“Governments need to commission collection, sorting, reuse and recycling facilities,” ​Roussell told press during a media briefing. “If there isn’t a mandate in the law for waste to be collected, generally it isn’t.”

And once governments have built collection systems, individuals need to decide to use those systems, she continued.

More directly within FMCG control is the redesigning of products for recycling. Close to 82% of Nestlé’s plastic packaging is designed for recycling as of the end of 2022. The Swiss food maker aspires to achieve more than 95% by 2025, and remains committed to achieving 100% recyclable or reusable packaging in the future, we were told.

A shift from voluntary to mandatory action

According to EMF, overall voluntary efforts to date suggest progress on plastic pollution is possible. But tougher measures are needed to truly turn the tide on the plastic problem.

With a large part of the industry yet to take action, and business signatories as a whole likely to miss the 2025 targets, the world is ‘not on course’ to eliminate plastic paste and pollution, suggests the report.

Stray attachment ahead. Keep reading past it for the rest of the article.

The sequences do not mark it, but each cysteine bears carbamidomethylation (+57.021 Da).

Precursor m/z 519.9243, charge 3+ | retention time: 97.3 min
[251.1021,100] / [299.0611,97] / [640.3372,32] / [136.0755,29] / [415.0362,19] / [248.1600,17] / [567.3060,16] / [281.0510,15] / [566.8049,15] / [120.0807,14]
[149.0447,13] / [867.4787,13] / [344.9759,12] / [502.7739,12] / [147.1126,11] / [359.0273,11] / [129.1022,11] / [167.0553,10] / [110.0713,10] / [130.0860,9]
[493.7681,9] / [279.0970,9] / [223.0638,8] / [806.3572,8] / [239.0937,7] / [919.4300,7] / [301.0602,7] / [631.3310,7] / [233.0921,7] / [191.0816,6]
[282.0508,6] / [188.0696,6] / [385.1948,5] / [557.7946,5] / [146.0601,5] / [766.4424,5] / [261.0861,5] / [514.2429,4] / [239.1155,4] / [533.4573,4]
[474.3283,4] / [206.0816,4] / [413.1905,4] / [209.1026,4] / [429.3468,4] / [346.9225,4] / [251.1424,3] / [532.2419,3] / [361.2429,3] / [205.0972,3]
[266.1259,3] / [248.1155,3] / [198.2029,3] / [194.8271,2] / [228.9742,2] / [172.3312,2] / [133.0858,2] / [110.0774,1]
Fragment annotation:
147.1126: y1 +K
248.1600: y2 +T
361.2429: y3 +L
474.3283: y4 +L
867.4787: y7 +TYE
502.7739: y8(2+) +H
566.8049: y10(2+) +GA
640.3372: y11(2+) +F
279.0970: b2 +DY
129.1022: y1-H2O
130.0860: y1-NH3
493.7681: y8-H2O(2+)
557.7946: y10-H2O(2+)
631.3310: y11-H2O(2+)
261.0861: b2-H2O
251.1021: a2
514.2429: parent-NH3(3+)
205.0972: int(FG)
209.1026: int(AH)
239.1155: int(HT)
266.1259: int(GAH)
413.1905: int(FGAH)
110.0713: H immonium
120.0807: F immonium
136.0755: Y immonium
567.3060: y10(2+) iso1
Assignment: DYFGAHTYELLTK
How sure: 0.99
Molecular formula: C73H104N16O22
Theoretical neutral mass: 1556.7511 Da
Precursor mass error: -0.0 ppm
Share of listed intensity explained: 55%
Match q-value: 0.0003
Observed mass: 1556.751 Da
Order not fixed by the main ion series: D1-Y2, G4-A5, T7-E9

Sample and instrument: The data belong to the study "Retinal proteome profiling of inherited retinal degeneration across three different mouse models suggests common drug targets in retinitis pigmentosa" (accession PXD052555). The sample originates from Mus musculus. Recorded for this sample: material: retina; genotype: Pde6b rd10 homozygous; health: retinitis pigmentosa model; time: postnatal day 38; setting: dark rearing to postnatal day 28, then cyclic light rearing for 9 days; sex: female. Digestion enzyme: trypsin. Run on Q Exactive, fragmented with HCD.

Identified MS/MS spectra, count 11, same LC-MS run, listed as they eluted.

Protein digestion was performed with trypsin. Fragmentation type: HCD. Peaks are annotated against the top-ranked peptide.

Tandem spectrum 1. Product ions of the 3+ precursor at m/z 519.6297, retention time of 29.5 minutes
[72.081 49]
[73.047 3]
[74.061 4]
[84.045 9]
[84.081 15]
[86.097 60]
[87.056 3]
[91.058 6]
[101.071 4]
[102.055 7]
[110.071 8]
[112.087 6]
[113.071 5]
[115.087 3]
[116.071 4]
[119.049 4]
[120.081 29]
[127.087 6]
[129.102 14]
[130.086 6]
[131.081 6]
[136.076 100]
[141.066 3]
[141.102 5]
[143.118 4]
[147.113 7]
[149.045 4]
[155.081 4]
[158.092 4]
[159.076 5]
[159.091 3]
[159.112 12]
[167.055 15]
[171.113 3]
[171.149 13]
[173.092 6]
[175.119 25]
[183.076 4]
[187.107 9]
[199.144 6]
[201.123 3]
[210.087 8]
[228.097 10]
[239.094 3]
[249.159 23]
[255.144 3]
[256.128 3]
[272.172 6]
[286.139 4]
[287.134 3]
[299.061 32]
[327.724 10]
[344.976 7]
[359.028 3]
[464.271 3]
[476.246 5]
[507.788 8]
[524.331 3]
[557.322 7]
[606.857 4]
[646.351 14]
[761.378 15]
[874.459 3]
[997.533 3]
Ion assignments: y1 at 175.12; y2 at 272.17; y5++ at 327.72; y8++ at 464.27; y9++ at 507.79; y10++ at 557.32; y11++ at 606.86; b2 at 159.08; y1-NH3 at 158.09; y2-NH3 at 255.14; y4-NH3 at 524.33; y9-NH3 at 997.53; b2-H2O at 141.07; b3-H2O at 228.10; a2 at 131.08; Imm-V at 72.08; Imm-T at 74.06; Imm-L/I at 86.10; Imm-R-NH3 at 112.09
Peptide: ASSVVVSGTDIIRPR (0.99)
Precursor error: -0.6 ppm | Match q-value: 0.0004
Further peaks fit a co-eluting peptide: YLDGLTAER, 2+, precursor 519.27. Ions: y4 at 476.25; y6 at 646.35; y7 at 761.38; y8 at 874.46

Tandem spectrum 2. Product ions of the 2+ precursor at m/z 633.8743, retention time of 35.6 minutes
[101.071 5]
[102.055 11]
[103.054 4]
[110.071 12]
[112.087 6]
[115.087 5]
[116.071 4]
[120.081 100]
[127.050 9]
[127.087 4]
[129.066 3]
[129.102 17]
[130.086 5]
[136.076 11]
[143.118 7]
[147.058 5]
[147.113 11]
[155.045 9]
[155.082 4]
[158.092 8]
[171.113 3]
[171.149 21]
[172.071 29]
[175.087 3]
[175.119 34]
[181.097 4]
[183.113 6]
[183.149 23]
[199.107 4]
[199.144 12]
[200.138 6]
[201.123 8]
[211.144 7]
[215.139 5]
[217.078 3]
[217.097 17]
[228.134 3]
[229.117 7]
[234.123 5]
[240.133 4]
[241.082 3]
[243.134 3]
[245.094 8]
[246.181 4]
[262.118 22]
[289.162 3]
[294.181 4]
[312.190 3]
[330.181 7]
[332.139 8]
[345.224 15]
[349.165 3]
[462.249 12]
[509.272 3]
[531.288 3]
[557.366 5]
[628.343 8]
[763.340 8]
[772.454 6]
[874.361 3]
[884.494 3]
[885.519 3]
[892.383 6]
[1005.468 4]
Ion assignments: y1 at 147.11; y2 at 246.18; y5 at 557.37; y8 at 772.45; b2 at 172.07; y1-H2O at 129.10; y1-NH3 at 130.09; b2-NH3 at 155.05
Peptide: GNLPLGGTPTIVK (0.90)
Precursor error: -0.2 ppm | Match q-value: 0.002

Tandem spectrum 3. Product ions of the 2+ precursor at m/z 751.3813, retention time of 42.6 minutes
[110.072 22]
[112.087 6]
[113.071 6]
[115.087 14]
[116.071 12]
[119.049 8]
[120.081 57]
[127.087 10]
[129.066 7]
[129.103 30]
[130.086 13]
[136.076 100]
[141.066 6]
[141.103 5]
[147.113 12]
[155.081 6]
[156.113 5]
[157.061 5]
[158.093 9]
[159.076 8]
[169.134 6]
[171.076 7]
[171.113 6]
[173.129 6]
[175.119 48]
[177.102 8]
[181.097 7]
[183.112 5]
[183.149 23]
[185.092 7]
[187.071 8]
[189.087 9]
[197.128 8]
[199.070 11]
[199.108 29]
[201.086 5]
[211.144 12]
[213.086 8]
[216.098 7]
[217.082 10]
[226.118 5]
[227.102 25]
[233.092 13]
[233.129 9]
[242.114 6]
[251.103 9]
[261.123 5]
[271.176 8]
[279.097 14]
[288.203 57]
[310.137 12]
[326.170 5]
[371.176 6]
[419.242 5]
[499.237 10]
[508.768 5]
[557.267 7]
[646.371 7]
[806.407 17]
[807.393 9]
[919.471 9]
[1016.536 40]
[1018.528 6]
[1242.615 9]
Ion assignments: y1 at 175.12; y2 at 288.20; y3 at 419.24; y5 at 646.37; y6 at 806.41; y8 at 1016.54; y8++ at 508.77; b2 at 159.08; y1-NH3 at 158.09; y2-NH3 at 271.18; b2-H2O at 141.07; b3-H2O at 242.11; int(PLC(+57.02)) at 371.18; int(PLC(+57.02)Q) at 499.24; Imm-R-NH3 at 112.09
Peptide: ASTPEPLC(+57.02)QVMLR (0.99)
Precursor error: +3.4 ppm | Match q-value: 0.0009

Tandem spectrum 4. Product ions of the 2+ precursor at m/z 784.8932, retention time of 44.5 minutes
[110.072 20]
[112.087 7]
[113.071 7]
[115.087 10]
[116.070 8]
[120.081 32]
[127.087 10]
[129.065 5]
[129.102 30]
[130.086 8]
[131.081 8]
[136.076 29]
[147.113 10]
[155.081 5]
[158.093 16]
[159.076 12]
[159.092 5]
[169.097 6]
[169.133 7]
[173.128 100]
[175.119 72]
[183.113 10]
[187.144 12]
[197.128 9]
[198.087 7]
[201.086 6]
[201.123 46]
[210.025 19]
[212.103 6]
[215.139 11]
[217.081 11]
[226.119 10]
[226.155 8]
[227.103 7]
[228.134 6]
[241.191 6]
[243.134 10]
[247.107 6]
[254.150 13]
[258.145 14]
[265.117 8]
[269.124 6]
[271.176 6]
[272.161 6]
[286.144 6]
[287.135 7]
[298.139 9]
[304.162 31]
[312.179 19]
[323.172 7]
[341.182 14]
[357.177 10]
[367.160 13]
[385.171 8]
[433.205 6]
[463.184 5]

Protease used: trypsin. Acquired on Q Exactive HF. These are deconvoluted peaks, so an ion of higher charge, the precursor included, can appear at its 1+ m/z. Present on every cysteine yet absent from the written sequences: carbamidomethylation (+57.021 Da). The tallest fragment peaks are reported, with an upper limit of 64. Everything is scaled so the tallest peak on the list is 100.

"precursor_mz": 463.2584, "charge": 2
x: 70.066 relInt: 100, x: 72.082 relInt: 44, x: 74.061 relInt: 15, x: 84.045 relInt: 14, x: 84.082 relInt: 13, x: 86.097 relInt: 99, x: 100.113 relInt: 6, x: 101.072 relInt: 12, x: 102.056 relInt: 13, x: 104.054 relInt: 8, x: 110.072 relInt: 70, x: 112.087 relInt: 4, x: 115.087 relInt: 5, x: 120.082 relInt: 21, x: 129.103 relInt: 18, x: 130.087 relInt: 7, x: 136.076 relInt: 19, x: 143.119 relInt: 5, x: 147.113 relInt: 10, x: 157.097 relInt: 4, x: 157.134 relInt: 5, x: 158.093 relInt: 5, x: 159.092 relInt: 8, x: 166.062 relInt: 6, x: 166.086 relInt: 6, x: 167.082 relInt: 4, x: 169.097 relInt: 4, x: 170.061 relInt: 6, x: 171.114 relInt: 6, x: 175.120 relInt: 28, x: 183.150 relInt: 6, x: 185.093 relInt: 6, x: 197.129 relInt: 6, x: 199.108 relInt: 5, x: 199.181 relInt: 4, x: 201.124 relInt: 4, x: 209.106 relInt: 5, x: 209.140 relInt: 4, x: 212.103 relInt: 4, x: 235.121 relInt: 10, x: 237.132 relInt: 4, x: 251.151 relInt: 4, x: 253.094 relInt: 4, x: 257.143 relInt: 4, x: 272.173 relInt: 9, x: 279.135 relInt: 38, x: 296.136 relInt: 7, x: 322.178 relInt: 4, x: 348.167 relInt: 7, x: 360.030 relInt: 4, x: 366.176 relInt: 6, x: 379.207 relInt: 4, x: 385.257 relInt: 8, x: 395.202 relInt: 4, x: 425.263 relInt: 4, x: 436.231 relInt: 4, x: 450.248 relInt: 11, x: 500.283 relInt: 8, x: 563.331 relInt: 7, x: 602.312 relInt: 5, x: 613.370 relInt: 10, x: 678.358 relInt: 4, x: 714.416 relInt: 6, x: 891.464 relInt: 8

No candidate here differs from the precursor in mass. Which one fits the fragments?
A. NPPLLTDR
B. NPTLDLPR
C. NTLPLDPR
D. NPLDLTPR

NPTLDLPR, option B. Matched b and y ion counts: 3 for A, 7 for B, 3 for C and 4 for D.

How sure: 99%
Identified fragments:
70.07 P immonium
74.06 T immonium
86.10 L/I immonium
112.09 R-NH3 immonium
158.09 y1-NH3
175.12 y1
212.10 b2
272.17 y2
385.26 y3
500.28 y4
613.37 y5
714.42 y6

The answer? Binding policy and regulatory measures combined with greater business action, believes Sander Defruyt, Plastics Initiative Lead at EMF. “We now know that progress to tackling plastic waste at a global scale is possible, and where the key hurdles are that are preventing further change. But the world is far off track from fixing the plastic pollution crisis.

“The international legally binding instrument on plastic pollution currently being negotiated alongside accelerated business action are now needed. We can’t pick or choose from either of these measures – both are crucial to ensure progress is pushed further and faster.”

Nestlé’s Roussell agrees that more ‘enabling’ regulation will help industry move towards a reduced plastic packaging footprint. “There is still a lot of progress to be made, but I’m optimistic. I want to see…a shift from voluntary corporate commitment environment to one where all businesses are actually complying with new regulation.”

As does Unilever, which is calling on policymakers to 'level the playing field' for industry and help facilitate the implementation of solutions at scale. This is why the company 'strongly' supports the development of an ambitious, legally binding global treaty on plastic pollution, noted a Unilever spokesperson.